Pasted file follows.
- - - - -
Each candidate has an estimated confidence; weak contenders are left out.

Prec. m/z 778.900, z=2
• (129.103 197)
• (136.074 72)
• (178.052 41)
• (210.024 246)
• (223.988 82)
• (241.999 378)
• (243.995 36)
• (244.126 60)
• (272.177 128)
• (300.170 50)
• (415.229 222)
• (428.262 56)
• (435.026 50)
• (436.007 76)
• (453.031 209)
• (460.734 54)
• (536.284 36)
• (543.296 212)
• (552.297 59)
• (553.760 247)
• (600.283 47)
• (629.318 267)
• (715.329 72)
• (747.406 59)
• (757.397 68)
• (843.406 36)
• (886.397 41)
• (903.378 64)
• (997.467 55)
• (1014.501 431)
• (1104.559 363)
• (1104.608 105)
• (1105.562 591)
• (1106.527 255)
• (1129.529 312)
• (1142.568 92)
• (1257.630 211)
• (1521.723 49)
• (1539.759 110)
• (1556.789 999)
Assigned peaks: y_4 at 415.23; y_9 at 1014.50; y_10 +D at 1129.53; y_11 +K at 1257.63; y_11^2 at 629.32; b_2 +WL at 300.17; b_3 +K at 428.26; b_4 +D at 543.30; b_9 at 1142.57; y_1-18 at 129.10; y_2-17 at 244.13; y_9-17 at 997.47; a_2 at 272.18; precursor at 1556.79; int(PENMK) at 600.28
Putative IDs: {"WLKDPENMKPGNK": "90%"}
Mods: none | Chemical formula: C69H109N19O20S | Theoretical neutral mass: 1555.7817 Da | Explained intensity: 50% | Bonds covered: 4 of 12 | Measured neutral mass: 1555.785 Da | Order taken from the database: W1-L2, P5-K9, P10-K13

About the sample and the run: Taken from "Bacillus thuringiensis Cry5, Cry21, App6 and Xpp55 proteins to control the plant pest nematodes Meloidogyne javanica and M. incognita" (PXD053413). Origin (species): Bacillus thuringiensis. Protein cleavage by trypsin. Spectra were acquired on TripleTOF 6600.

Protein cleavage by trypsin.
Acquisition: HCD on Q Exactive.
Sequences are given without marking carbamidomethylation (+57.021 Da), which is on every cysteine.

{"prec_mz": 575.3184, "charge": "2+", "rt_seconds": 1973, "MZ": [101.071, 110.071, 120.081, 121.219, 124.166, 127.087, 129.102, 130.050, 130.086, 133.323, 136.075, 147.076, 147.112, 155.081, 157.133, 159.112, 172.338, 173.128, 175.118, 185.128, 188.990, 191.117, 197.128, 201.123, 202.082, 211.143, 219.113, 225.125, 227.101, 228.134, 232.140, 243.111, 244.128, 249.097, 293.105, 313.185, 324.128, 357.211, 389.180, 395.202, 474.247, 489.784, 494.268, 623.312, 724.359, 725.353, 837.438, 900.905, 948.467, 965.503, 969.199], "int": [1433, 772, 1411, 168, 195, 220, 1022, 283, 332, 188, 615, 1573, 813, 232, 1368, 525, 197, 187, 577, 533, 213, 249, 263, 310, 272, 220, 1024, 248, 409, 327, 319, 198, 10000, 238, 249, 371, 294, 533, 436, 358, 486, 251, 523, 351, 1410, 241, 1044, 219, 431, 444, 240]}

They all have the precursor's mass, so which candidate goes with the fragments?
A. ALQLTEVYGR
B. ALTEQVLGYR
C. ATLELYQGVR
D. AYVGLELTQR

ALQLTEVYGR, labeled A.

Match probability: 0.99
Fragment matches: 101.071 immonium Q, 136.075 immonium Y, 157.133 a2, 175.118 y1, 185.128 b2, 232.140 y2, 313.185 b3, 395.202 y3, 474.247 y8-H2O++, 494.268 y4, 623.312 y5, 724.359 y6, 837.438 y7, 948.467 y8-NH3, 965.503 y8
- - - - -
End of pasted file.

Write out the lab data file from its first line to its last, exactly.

Each candidate has an estimated confidence; weak contenders are left out.

Prec. m/z 778.900, z=2
• (129.103 197)
• (136.074 72)
• (178.052 41)
• (210.024 246)
• (223.988 82)
• (241.999 378)
• (243.995 36)
• (244.126 60)
• (272.177 128)
• (300.170 50)
• (415.229 222)
• (428.262 56)
• (435.026 50)
• (436.007 76)
• (453.031 209)
• (460.734 54)
• (536.284 36)
• (543.296 212)
• (552.297 59)
• (553.760 247)
• (600.283 47)
• (629.318 267)
• (715.329 72)
• (747.406 59)
• (757.397 68)
• (843.406 36)
• (886.397 41)
• (903.378 64)
• (997.467 55)
• (1014.501 431)
• (1104.559 363)
• (1104.608 105)
• (1105.562 591)
• (1106.527 255)
• (1129.529 312)
• (1142.568 92)
• (1257.630 211)
• (1521.723 49)
• (1539.759 110)
• (1556.789 999)
Assigned peaks: y_4 at 415.23; y_9 at 1014.50; y_10 +D at 1129.53; y_11 +K at 1257.63; y_11^2 at 629.32; b_2 +WL at 300.17; b_3 +K at 428.26; b_4 +D at 543.30; b_9 at 1142.57; y_1-18 at 129.10; y_2-17 at 244.13; y_9-17 at 997.47; a_2 at 272.18; precursor at 1556.79; int(PENMK) at 600.28
Putative IDs: {"WLKDPENMKPGNK": "90%"}
Mods: none | Chemical formula: C69H109N19O20S | Theoretical neutral mass: 1555.7817 Da | Explained intensity: 50% | Bonds covered: 4 of 12 | Measured neutral mass: 1555.785 Da | Order taken from the database: W1-L2, P5-K9, P10-K13

About the sample and the run: Taken from "Bacillus thuringiensis Cry5, Cry21, App6 and Xpp55 proteins to control the plant pest nematodes Meloidogyne javanica and M. incognita" (PXD053413). Origin (species): Bacillus thuringiensis. Protein cleavage by trypsin. Spectra were acquired on TripleTOF 6600.

Protein cleavage by trypsin.
Acquisition: HCD on Q Exactive.
Sequences are given without marking carbamidomethylation (+57.021 Da), which is on every cysteine.

{"prec_mz": 575.3184, "charge": "2+", "rt_seconds": 1973, "MZ": [101.071, 110.071, 120.081, 121.219, 124.166, 127.087, 129.102, 130.050, 130.086, 133.323, 136.075, 147.076, 147.112, 155.081, 157.133, 159.112, 172.338, 173.128, 175.118, 185.128, 188.990, 191.117, 197.128, 201.123, 202.082, 211.143, 219.113, 225.125, 227.101, 228.134, 232.140, 243.111, 244.128, 249.097, 293.105, 313.185, 324.128, 357.211, 389.180, 395.202, 474.247, 489.784, 494.268, 623.312, 724.359, 725.353, 837.438, 900.905, 948.467, 965.503, 969.199], "int": [1433, 772, 1411, 168, 195, 220, 1022, 283, 332, 188, 615, 1573, 813, 232, 1368, 525, 197, 187, 577, 533, 213, 249, 263, 310, 272, 220, 1024, 248, 409, 327, 319, 198, 10000, 238, 249, 371, 294, 533, 436, 358, 486, 251, 523, 351, 1410, 241, 1044, 219, 431, 444, 240]}

They all have the precursor's mass, so which candidate goes with the fragments?
A. ALQLTEVYGR
B. ALTEQVLGYR
C. ATLELYQGVR
D. AYVGLELTQR

ALQLTEVYGR, labeled A.

Match probability: 0.99
Fragment matches: 101.071 immonium Q, 136.075 immonium Y, 157.133 a2, 175.118 y1, 185.128 b2, 232.140 y2, 313.185 b3, 395.202 y3, 474.247 y8-H2O++, 494.268 y4, 623.312 y5, 724.359 y6, 837.438 y7, 948.467 y8-NH3, 965.503 y8